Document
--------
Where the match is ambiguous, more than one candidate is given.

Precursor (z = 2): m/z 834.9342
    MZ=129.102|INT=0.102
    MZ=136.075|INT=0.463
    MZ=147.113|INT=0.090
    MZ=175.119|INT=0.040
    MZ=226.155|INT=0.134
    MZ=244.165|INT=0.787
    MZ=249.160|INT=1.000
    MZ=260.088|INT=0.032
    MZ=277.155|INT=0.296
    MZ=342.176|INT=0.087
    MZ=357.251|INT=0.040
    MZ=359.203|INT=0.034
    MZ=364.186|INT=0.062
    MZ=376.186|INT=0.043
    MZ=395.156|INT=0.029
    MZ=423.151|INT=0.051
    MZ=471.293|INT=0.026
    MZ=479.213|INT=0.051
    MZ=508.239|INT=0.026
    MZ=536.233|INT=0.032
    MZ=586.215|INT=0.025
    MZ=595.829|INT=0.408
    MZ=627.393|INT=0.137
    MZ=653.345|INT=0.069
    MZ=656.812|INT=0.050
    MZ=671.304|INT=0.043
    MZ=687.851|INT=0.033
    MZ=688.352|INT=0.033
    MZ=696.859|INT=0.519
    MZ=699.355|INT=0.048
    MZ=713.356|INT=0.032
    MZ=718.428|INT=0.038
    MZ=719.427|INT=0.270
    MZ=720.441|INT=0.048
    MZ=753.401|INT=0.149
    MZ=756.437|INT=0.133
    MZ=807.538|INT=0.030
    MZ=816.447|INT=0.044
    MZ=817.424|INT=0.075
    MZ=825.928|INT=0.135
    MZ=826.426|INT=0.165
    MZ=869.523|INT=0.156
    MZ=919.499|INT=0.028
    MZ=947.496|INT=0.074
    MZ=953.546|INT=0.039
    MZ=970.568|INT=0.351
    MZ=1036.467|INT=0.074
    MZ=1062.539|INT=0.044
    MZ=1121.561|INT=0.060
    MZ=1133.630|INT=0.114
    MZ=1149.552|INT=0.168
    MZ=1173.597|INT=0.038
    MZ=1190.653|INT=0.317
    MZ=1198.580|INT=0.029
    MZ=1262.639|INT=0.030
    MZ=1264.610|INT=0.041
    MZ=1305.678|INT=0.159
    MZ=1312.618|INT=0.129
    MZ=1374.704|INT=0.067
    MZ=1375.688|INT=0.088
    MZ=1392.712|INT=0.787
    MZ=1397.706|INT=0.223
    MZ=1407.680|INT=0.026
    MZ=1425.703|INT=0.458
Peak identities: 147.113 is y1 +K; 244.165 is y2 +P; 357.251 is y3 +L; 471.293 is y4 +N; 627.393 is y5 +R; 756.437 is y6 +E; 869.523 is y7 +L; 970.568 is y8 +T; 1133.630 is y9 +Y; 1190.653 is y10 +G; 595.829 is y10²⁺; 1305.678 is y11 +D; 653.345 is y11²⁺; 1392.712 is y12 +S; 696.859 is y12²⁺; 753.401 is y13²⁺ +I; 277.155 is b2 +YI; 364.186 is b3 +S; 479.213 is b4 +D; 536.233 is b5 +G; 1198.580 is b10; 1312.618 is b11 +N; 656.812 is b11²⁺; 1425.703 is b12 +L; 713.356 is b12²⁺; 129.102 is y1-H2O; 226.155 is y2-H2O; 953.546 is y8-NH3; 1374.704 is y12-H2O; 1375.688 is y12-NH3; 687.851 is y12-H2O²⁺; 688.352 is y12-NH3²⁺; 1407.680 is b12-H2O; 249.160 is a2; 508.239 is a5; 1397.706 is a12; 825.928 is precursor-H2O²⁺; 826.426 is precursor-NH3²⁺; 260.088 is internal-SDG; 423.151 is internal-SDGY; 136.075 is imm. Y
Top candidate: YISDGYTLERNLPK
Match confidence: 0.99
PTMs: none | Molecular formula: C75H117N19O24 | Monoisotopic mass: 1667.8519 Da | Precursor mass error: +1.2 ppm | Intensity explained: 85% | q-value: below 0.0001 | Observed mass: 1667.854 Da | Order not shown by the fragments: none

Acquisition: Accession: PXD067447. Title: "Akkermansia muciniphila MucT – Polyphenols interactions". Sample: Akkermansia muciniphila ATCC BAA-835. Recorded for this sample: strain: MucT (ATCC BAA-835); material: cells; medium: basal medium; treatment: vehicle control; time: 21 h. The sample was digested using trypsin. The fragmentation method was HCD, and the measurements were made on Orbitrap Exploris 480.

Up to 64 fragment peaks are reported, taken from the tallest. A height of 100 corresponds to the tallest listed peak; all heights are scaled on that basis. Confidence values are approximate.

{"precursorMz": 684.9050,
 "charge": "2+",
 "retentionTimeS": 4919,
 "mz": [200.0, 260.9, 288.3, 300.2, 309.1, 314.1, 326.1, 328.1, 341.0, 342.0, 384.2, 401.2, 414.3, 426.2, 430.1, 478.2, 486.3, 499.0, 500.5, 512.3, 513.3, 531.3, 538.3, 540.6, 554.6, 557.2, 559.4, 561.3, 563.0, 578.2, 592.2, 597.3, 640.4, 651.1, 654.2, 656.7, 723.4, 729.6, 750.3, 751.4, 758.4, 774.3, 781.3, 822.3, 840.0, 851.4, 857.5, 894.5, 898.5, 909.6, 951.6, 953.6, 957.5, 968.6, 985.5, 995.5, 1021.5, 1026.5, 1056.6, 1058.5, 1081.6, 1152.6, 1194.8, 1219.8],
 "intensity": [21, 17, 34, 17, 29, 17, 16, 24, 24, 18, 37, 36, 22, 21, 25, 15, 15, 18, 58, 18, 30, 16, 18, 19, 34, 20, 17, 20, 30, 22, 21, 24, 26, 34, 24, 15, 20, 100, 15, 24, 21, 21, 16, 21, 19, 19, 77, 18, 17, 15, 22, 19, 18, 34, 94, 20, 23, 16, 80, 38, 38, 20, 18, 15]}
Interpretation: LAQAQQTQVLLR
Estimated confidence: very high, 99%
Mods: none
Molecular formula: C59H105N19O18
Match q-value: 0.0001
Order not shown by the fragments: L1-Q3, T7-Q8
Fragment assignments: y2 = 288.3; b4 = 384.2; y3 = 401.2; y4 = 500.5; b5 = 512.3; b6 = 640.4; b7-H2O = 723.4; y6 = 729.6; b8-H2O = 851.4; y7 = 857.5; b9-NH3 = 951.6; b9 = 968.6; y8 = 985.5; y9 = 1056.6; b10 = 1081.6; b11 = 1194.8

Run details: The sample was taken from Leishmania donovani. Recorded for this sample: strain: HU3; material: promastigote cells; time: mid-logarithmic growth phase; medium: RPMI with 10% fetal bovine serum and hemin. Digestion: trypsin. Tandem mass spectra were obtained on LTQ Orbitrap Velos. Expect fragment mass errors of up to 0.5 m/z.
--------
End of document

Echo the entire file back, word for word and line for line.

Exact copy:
Where the match is ambiguous, more than one candidate is given.

Precursor (z = 2): m/z 834.9342
    MZ=129.102|INT=0.102
    MZ=136.075|INT=0.463
    MZ=147.113|INT=0.090
    MZ=175.119|INT=0.040
    MZ=226.155|INT=0.134
    MZ=244.165|INT=0.787
    MZ=249.160|INT=1.000
    MZ=260.088|INT=0.032
    MZ=277.155|INT=0.296
    MZ=342.176|INT=0.087
    MZ=357.251|INT=0.040
    MZ=359.203|INT=0.034
    MZ=364.186|INT=0.062
    MZ=376.186|INT=0.043
    MZ=395.156|INT=0.029
    MZ=423.151|INT=0.051
    MZ=471.293|INT=0.026
    MZ=479.213|INT=0.051
    MZ=508.239|INT=0.026
    MZ=536.233|INT=0.032
    MZ=586.215|INT=0.025
    MZ=595.829|INT=0.408
    MZ=627.393|INT=0.137
    MZ=653.345|INT=0.069
    MZ=656.812|INT=0.050
    MZ=671.304|INT=0.043
    MZ=687.851|INT=0.033
    MZ=688.352|INT=0.033
    MZ=696.859|INT=0.519
    MZ=699.355|INT=0.048
    MZ=713.356|INT=0.032
    MZ=718.428|INT=0.038
    MZ=719.427|INT=0.270
    MZ=720.441|INT=0.048
    MZ=753.401|INT=0.149
    MZ=756.437|INT=0.133
    MZ=807.538|INT=0.030
    MZ=816.447|INT=0.044
    MZ=817.424|INT=0.075
    MZ=825.928|INT=0.135
    MZ=826.426|INT=0.165
    MZ=869.523|INT=0.156
    MZ=919.499|INT=0.028
    MZ=947.496|INT=0.074
    MZ=953.546|INT=0.039
    MZ=970.568|INT=0.351
    MZ=1036.467|INT=0.074
    MZ=1062.539|INT=0.044
    MZ=1121.561|INT=0.060
    MZ=1133.630|INT=0.114
    MZ=1149.552|INT=0.168
    MZ=1173.597|INT=0.038
    MZ=1190.653|INT=0.317
    MZ=1198.580|INT=0.029
    MZ=1262.639|INT=0.030
    MZ=1264.610|INT=0.041
    MZ=1305.678|INT=0.159
    MZ=1312.618|INT=0.129
    MZ=1374.704|INT=0.067
    MZ=1375.688|INT=0.088
    MZ=1392.712|INT=0.787
    MZ=1397.706|INT=0.223
    MZ=1407.680|INT=0.026
    MZ=1425.703|INT=0.458
Peak identities: 147.113 is y1 +K; 244.165 is y2 +P; 357.251 is y3 +L; 471.293 is y4 +N; 627.393 is y5 +R; 756.437 is y6 +E; 869.523 is y7 +L; 970.568 is y8 +T; 1133.630 is y9 +Y; 1190.653 is y10 +G; 595.829 is y10²⁺; 1305.678 is y11 +D; 653.345 is y11²⁺; 1392.712 is y12 +S; 696.859 is y12²⁺; 753.401 is y13²⁺ +I; 277.155 is b2 +YI; 364.186 is b3 +S; 479.213 is b4 +D; 536.233 is b5 +G; 1198.580 is b10; 1312.618 is b11 +N; 656.812 is b11²⁺; 1425.703 is b12 +L; 713.356 is b12²⁺; 129.102 is y1-H2O; 226.155 is y2-H2O; 953.546 is y8-NH3; 1374.704 is y12-H2O; 1375.688 is y12-NH3; 687.851 is y12-H2O²⁺; 688.352 is y12-NH3²⁺; 1407.680 is b12-H2O; 249.160 is a2; 508.239 is a5; 1397.706 is a12; 825.928 is precursor-H2O²⁺; 826.426 is precursor-NH3²⁺; 260.088 is internal-SDG; 423.151 is internal-SDGY; 136.075 is imm. Y
Top candidate: YISDGYTLERNLPK
Match confidence: 0.99
PTMs: none | Molecular formula: C75H117N19O24 | Monoisotopic mass: 1667.8519 Da | Precursor mass error: +1.2 ppm | Intensity explained: 85% | q-value: below 0.0001 | Observed mass: 1667.854 Da | Order not shown by the fragments: none

Acquisition: Accession: PXD067447. Title: "Akkermansia muciniphila MucT – Polyphenols interactions". Sample: Akkermansia muciniphila ATCC BAA-835. Recorded for this sample: strain: MucT (ATCC BAA-835); material: cells; medium: basal medium; treatment: vehicle control; time: 21 h. The sample was digested using trypsin. The fragmentation method was HCD, and the measurements were made on Orbitrap Exploris 480.

Up to 64 fragment peaks are reported, taken from the tallest. A height of 100 corresponds to the tallest listed peak; all heights are scaled on that basis. Confidence values are approximate.

{"precursorMz": 684.9050,
 "charge": "2+",
 "retentionTimeS": 4919,
 "mz": [200.0, 260.9, 288.3, 300.2, 309.1, 314.1, 326.1, 328.1, 341.0, 342.0, 384.2, 401.2, 414.3, 426.2, 430.1, 478.2, 486.3, 499.0, 500.5, 512.3, 513.3, 531.3, 538.3, 540.6, 554.6, 557.2, 559.4, 561.3, 563.0, 578.2, 592.2, 597.3, 640.4, 651.1, 654.2, 656.7, 723.4, 729.6, 750.3, 751.4, 758.4, 774.3, 781.3, 822.3, 840.0, 851.4, 857.5, 894.5, 898.5, 909.6, 951.6, 953.6, 957.5, 968.6, 985.5, 995.5, 1021.5, 1026.5, 1056.6, 1058.5, 1081.6, 1152.6, 1194.8, 1219.8],
 "intensity": [21, 17, 34, 17, 29, 17, 16, 24, 24, 18, 37, 36, 22, 21, 25, 15, 15, 18, 58, 18, 30, 16, 18, 19, 34, 20, 17, 20, 30, 22, 21, 24, 26, 34, 24, 15, 20, 100, 15, 24, 21, 21, 16, 21, 19, 19, 77, 18, 17, 15, 22, 19, 18, 34, 94, 20, 23, 16, 80, 38, 38, 20, 18, 15]}
Interpretation: LAQAQQTQVLLR
Estimated confidence: very high, 99%
Mods: none
Molecular formula: C59H105N19O18
Match q-value: 0.0001
Order not shown by the fragments: L1-Q3, T7-Q8
Fragment assignments: y2 = 288.3; b4 = 384.2; y3 = 401.2; y4 = 500.5; b5 = 512.3; b6 = 640.4; b7-H2O = 723.4; y6 = 729.6; b8-H2O = 851.4; y7 = 857.5; b9-NH3 = 951.6; b9 = 968.6; y8 = 985.5; y9 = 1056.6; b10 = 1081.6; b11 = 1194.8

Run details: The sample was taken from Leishmania donovani. Recorded for this sample: strain: HU3; material: promastigote cells; time: mid-logarithmic growth phase; medium: RPMI with 10% fetal bovine serum and hemin. Digestion: trypsin. Tandem mass spectra were obtained on LTQ Orbitrap Velos. Expect fragment mass errors of up to 0.5 m/z.